I couldn’t believe it. Nobody could believe it. I’m the most vigilant, most diligent, most COVID-prevention-protocol-rules-following person I know. How and when did I mess up badly enough to get COVID? HOW DOES SOMETHING LIKE THIS HAPPEN?

(After contact tracing, we still don’t know. I’ve had no known, close contact with someone who’s also tested positive.)

My first thought was for Mom’s safety: PleasepleasepleaseGod don’t let her get it.


I didn’t care for myself. Wasn’t really worried for myself (although I still wake up every morning doing a cautious body check: Has anything changed overnight? No? Sure? Good…)

I don’t enjoy not knowing things. I didn’t like not knowing whether I had cancer or not. I didn’t like not knowing if I had COVID or not. Not-knowing sucks.

But my default not-knowing strategy has, over the years, become, Don’t worry until you know there’s something to be worried about.

Well, now there’s something to worry about.

This rule-following woman became the self-isolation poster child. Since Wednesday morning – not Friday, when I found out my result.

I live in my bedroom. I don’t leave it except to go to pee etc. in our home’s only bathroom, or to go outside for a walk on our property. (Or to occasionally get something from the basement, where I have a sewing and art studio that Mom doesn’t go into.)

I have five more days of quarantine, as I write this. Mom has a few days more than that. I have never so badly wanted to wish away time as I do right now. I want those five days gone. I want everybody (Mom) okay. If she doesn’t have symptoms by the end of my quarantine, she needs to be tested herself. And her quarantine will be over shortly afterwards. PleaseGod.

I don’t talk much about my mental health. Haven’t so far, anyhow. But the hardest part of getting COVID is managing the anxiety and the negative thought-loops that are my coping mechanisms left over from early childhood trauma. I’m in trauma therapy right now – have been for several months – and I’m getting a lot better at coping with stressors and triggers. Still. It’s been a ride.

I try to go for a walk outside every day. I can walk around my yard while in quarantine, so I do – several times around the edge of the whole property: down the driveway to the drainage ditch, across the front lawn to the treeline, along the treeline to the edge of the field at the back (with its stubble of wheat stalks left behind after the fall harvest).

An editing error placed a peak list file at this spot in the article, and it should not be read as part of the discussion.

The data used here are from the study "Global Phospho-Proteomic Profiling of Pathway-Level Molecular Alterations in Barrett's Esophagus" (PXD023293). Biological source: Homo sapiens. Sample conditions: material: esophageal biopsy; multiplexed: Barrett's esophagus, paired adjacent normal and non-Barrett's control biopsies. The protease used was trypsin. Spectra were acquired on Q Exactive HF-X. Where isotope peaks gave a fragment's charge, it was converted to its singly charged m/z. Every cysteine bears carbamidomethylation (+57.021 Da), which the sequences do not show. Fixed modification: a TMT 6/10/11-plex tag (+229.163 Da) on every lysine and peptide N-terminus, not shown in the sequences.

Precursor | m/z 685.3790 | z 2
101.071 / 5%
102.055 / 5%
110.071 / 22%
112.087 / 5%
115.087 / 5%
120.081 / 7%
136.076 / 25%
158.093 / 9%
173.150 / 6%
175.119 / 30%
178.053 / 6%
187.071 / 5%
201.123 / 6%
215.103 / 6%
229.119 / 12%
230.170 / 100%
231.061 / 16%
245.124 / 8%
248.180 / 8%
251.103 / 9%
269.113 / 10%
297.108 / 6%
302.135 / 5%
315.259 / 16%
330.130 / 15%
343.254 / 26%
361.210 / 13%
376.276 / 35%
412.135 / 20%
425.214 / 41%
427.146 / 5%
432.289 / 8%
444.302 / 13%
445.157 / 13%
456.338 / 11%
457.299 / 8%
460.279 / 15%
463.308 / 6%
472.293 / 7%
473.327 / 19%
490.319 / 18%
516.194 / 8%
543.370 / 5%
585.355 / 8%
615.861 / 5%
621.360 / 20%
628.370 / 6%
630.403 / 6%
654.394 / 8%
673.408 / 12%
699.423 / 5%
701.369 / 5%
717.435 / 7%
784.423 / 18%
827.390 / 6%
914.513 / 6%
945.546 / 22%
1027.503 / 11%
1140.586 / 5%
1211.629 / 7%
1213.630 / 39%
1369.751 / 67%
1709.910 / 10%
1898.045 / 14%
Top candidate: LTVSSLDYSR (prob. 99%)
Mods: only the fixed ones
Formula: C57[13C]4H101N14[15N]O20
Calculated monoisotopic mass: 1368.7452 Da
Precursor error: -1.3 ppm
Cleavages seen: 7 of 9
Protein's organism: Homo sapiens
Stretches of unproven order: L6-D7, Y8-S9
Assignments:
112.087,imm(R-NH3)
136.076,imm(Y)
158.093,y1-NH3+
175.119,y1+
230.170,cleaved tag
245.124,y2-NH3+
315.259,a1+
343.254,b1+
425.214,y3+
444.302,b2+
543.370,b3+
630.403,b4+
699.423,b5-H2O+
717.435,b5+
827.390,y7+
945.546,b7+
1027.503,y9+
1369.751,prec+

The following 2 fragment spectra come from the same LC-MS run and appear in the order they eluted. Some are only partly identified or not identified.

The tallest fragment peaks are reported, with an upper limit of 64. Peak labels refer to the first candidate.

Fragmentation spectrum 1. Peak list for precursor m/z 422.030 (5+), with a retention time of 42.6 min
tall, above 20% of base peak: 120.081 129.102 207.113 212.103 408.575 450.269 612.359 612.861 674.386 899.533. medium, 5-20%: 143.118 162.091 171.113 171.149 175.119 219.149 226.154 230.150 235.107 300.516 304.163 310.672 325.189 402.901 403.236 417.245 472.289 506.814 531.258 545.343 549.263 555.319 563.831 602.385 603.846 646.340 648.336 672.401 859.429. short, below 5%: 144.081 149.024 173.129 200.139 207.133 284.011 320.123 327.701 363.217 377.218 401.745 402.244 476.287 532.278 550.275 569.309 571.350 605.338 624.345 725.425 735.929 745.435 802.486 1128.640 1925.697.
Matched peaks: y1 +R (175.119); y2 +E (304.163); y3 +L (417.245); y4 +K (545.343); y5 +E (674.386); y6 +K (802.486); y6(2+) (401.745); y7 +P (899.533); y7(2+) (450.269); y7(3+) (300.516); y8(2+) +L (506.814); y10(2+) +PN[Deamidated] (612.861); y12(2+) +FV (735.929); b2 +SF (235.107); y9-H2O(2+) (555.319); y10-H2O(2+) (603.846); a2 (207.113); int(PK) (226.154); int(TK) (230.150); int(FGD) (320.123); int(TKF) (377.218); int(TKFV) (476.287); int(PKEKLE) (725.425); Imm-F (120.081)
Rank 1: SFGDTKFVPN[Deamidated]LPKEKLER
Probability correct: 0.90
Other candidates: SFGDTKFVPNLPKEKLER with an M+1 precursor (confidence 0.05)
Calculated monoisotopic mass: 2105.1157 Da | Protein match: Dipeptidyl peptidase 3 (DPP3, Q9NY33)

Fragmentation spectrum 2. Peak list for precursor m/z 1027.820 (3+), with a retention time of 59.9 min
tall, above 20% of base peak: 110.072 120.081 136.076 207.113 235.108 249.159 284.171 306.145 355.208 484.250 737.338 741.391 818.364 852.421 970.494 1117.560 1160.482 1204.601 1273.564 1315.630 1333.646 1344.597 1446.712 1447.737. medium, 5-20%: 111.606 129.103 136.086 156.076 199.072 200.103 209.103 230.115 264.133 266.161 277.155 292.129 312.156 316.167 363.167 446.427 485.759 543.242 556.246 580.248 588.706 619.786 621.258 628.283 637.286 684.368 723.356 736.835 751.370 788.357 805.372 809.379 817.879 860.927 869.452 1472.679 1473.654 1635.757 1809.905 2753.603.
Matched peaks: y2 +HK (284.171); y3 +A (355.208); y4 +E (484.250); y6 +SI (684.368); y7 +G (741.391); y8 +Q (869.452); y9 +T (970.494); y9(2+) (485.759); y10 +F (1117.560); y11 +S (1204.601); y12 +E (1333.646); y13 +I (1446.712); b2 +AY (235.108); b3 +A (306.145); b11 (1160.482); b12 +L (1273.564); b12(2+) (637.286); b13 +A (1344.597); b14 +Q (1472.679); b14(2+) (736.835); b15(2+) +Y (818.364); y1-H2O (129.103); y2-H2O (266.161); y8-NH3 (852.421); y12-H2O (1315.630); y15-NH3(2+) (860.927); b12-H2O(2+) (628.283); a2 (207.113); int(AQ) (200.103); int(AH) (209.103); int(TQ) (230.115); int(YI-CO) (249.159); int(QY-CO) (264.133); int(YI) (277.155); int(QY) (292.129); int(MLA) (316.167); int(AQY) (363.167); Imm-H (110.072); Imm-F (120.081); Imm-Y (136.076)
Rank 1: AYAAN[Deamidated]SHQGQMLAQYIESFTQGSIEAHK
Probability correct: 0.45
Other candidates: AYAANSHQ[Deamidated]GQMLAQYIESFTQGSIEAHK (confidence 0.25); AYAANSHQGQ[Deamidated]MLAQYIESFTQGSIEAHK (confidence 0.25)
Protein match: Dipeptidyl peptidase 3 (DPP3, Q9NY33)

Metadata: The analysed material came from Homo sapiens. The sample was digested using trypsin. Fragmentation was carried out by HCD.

Along the edge of the wheat field to the other side of our property, up over the berm planted with spruce trees and down again, beside the bird feeder that Mom watches from her living room recliner, along the side of the garage, and down the driveway again.

Four loops takes about 20 minutes. I’ve been wearing my Vessi waterproof shoes to trudge through the light dusting of snow. (The waterproofness works, so far. I should try to get a sponsorship. “Wear your Vessi shoes to walk around in your snow-covered grass yard during your COVID quarantine.” (Yes? Probably not…))

On today’s walk, I listened to the scared parts of me. The little girl parts, who are afraid of big, scary things like losing my mother.

And the grown-up Michelle let them be scared, and that was progress. She made space for their panic and their keening.

And I go back into my room, and cross off the quarantine days on a self-made calendar. Five more sleeps. Five more sleeps…

Michelle Lynne Goodfellow is a writer, artist, and maker. You can see some of her creations on her Instagram feed.


My COVID-19 test (Guest Post)

Image: A sketchbook; on the left page is the back of a greeting card, with an image of the sun shining. On the right side is a line drawing of a similar shape, altered to resemble the coronavirus

Past contributor Michelle Lynne Goodfellow was diagnosed with COVID-19 in November 2020. To pass the time during her quarantine, she wrote about her COVID experience.

There’s a game I play with myself when I’m driving at night. I hate darkness – hate how it closes in, and makes the world disappear while I’m driving down the road at 80 kilometres an hour. 

So when I’m driving in the dark, I pretend it’s Golden Hour. I pretend the sun is low in the sky behind me, giving the landscape a soft glow. Imagining this golden light makes me strangely happy.

The night I drove myself to my COVID test, the sun was literally setting. I didn’t have to imagine the golden light – it was already there. I tilted my visor to block the yellow sun-ball, and let my eyes soak up the beautiful light all around me.

This is an auspicious sign, I thought. I’m driving to a COVID test, but it’s so lovely.